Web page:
Police won't be in Waterloo region public schools until after review, says board
School resource officer program will be reviewed following feedback from community
The school resource officer program is on pause at the Waterloo Region District School Board pending a review of the program, the board announced at a trustees' meeting Monday evening.
The move comes after organizers with the African, Caribbean and Black Network of Waterloo Region and other groups called for police defunding and an end to the school resource officer (SRO) program and a community outreach program with Waterloo regional police.
Both programs increase the risk of police surveillance of young people, said ACB Network advisory committee member Ruth Cameron during an earlier interview with CBC News.
"How are you going to engage in learning, in a space that is supposed to be a safe space ... when you experience that kind of fear, humiliation and stigmatization in a learning environment?" Cameron said.
Speaking to The Morning Edition guest host Julianne Hazlewood on Tuesday, Cameron Heights Collegiate student Dagmawit Worku said putting the resource officer program on hold is a positive step.
"That program often traumatizes and antagonizes Black students and people of color," said Worku, who is co-head of her school's Black Student Union. She added that funding for the program would be better spent on counselors and mental health workers.
"In order for the schools to create a safe, inclusive space for students to grow and learn, they need to understand that having resource officers, ideally it would be a nice idea, but considering the social climate we're in, I don't think it's possible."
Concerns about safety, training
During the meeting Monday, the board's human rights and equity advisor, Deepa Ahluwalia, outlined a number of concerns the community had raised about the program.
Many students don't feel safe with police in their hallways, she said. One student shared that, while going through a mental health crisis, she was scared by the presence of an armed officer.
By putting police officers in schools, Ahluwalia said, community members worry this encourages officers to act.
"They are concerned that school staff have called their SRO for situations that did not warrant their involvement," said Ahluwalia.
Criminalization of student behaviour is another worry, she said. Without proper training, Ahluwalia noted that officers could worsen anti-Black racism, and disproportionately punish students due to racial bias.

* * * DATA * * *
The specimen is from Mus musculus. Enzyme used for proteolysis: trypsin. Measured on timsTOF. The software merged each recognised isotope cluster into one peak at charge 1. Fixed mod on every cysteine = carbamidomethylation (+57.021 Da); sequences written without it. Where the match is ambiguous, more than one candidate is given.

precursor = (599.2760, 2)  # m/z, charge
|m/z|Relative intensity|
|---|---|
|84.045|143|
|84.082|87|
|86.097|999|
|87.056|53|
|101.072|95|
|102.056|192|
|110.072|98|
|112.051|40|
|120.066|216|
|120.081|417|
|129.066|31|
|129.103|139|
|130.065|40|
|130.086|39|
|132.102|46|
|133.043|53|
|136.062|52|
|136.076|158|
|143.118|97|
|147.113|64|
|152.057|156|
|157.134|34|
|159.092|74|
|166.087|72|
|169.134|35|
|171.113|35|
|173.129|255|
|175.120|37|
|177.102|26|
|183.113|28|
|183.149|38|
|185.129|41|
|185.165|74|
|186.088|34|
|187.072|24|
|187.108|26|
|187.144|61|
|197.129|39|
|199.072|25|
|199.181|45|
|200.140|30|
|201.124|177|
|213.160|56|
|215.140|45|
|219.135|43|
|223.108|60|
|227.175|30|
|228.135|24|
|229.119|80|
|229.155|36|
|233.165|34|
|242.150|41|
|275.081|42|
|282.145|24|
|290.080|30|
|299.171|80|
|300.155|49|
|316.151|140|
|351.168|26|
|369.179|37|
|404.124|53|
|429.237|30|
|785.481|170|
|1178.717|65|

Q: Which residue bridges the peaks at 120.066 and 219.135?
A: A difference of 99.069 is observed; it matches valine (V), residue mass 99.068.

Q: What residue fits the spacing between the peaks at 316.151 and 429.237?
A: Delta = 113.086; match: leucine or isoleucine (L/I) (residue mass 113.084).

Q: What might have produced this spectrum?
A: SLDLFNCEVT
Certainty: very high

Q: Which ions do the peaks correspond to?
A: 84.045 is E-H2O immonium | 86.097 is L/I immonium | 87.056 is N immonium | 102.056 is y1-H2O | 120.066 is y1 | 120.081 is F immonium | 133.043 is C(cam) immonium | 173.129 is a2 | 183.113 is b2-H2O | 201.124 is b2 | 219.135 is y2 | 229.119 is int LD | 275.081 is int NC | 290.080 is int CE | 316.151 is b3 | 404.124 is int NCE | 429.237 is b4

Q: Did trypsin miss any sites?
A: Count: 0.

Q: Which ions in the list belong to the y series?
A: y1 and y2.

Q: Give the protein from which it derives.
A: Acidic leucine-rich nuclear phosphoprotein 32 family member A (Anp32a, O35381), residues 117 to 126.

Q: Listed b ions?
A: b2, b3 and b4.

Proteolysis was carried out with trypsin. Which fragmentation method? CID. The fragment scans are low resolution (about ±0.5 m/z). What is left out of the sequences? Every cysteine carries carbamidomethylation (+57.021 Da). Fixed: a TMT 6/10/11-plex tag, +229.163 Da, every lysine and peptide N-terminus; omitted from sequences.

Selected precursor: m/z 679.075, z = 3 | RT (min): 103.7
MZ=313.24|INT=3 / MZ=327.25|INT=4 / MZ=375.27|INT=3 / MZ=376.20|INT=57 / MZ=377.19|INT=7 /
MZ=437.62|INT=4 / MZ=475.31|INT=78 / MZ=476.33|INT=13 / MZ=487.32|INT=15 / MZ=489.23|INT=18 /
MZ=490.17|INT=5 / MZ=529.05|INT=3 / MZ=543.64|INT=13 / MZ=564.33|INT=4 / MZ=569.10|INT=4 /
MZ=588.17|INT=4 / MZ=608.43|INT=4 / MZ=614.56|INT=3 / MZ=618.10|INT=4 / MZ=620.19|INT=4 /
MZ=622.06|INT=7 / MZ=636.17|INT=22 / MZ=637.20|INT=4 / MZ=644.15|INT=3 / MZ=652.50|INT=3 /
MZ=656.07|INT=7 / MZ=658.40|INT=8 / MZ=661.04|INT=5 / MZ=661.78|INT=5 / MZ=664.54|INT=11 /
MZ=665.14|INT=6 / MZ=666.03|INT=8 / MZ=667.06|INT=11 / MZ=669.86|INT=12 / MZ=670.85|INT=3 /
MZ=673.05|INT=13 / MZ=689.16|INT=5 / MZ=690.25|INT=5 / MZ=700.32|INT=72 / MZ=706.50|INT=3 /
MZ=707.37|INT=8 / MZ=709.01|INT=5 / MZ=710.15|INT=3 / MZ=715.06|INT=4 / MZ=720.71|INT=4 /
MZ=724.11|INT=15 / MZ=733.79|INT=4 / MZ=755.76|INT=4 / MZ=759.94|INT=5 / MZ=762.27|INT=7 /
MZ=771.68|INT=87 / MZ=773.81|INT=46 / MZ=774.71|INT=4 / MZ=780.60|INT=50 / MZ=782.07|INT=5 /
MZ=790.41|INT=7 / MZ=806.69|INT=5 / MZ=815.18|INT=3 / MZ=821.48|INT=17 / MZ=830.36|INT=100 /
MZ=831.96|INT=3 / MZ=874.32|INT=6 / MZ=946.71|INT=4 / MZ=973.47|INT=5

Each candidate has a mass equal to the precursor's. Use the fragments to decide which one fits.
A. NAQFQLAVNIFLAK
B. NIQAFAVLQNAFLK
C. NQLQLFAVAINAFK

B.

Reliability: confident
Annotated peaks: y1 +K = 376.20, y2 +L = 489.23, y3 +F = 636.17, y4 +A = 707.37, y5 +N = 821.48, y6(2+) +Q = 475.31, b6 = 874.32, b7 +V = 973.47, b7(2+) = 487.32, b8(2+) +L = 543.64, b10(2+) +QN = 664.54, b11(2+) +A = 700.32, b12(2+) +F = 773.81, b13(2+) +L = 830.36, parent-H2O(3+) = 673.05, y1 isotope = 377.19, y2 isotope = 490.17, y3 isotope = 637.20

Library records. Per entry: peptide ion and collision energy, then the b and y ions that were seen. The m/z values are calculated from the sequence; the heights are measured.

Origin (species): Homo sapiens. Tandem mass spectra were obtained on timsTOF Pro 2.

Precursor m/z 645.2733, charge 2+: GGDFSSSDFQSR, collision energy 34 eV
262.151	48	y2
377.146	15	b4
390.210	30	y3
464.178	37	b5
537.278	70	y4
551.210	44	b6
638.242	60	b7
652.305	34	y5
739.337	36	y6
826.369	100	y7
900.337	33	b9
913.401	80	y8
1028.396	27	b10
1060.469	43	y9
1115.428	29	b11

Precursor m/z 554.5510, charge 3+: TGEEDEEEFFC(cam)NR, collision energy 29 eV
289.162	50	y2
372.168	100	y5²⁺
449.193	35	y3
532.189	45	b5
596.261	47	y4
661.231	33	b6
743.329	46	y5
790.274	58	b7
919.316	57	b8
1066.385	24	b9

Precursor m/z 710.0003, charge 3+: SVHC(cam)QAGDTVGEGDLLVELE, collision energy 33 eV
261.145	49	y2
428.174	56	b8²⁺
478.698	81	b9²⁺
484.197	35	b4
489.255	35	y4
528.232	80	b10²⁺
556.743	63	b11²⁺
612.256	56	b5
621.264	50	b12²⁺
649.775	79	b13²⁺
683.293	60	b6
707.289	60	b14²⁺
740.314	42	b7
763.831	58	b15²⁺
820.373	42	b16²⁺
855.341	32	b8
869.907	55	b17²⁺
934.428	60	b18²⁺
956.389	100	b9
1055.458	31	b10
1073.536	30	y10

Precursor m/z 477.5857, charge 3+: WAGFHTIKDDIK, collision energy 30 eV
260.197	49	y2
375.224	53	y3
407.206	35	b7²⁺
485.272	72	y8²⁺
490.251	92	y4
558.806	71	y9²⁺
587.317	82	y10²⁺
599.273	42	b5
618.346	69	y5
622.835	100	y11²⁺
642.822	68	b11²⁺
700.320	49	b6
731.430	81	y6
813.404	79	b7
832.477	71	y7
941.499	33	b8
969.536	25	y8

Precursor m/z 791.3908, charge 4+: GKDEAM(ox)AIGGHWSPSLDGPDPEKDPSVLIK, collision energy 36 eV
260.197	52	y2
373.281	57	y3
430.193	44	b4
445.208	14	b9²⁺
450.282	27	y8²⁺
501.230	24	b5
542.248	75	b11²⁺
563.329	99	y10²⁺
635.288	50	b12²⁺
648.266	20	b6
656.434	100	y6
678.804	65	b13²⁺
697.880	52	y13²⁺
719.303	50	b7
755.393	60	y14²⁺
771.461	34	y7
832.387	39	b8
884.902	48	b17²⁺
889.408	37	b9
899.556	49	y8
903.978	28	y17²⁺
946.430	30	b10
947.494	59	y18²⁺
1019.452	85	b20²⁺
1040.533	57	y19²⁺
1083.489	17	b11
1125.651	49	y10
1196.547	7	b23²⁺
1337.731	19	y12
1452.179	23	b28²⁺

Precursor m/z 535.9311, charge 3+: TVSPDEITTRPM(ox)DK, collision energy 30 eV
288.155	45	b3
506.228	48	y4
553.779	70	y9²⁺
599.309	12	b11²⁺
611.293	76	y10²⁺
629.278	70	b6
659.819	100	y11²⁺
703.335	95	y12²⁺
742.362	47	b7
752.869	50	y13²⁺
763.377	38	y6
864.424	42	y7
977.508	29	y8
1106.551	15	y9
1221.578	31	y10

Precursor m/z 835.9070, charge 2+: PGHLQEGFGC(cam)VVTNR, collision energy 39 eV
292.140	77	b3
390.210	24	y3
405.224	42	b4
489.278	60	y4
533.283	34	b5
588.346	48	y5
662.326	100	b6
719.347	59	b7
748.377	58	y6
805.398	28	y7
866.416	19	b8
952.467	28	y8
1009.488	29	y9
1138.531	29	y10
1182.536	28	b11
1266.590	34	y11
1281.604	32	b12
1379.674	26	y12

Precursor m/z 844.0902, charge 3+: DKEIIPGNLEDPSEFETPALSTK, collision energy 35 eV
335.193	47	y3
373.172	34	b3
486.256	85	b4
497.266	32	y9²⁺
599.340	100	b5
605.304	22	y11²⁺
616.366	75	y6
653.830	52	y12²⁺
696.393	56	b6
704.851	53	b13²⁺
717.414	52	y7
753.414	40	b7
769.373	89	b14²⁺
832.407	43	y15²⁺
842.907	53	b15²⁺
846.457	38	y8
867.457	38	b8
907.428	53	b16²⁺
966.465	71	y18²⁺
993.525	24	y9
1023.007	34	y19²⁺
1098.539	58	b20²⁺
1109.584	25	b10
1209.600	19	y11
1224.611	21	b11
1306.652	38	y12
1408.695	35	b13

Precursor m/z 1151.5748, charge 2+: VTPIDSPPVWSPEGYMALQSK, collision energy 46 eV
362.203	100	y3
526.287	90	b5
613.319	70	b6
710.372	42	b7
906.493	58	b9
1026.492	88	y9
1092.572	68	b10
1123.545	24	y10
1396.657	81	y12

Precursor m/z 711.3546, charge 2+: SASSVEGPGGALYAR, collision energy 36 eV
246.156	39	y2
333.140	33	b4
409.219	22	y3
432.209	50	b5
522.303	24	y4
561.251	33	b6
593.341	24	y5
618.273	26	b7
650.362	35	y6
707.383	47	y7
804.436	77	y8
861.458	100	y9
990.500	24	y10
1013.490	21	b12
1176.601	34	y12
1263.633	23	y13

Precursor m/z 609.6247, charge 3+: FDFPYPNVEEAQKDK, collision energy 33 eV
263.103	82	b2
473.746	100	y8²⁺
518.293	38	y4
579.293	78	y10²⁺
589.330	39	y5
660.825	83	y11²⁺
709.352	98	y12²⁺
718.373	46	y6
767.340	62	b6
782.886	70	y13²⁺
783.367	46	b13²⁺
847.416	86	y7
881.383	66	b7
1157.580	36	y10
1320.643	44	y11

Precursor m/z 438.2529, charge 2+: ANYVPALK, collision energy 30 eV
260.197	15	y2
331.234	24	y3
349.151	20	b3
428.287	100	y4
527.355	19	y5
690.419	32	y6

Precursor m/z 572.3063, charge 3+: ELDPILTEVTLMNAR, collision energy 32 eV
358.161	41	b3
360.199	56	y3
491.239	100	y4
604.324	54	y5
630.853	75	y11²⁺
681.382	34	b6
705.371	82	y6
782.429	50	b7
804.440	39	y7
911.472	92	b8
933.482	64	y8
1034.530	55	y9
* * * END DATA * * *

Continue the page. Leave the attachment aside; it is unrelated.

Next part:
An open letter to WRDSB Trustees on behalf of students: “In the 20+ year history of the SRO program, students have NEVER been asked how they felt about the SRO program” <a href="https://t.co/1B4uTJpBzw">pic.twitter.com/1B4uTJpBzw</a>—@studentsFIS
10 WRPS officers assigned to 240 schools
"Data from other boards are clear — there is a disproportionate number of racialized bodies that experience disciplinary action," said Ahluwalia.
There's also the question if money spent on the program could be better put toward student well-being and mental health, she said.
As part of the review, Ahluwalia said data collected by police should be shared with the board and the community.
The police service has indicated it's willing to do this, said director of education John Bryant, at the virtual meeting.
An update on the program is expected at the first September board of trustees meeting.
The Waterloo District Catholic School Board also plans to review its involvement in the school resource officer program in the fall, the board's chief managing officer said in a statement.
"We wish to be very thoughtful and listen carefully as we make decisions moving forward," John Shewchuk wrote.
Meanwhile, the group HWDSB Kids Need Help is calling for the Hamilton Wentworth District School Board to end its version of a program that involves police officers in schools.
The Toronto District School Board ended its school resource officer program in 2017.
In 2019, the Waterloo Regional Police Service had 10 SROs assigned to 240 secondary and elementary schools in Waterloo region, according to the service's most recent annual report.
Chief Bryan Larkin has said the purpose of the program was to build relationships with students and to facilitate recruitment of young people.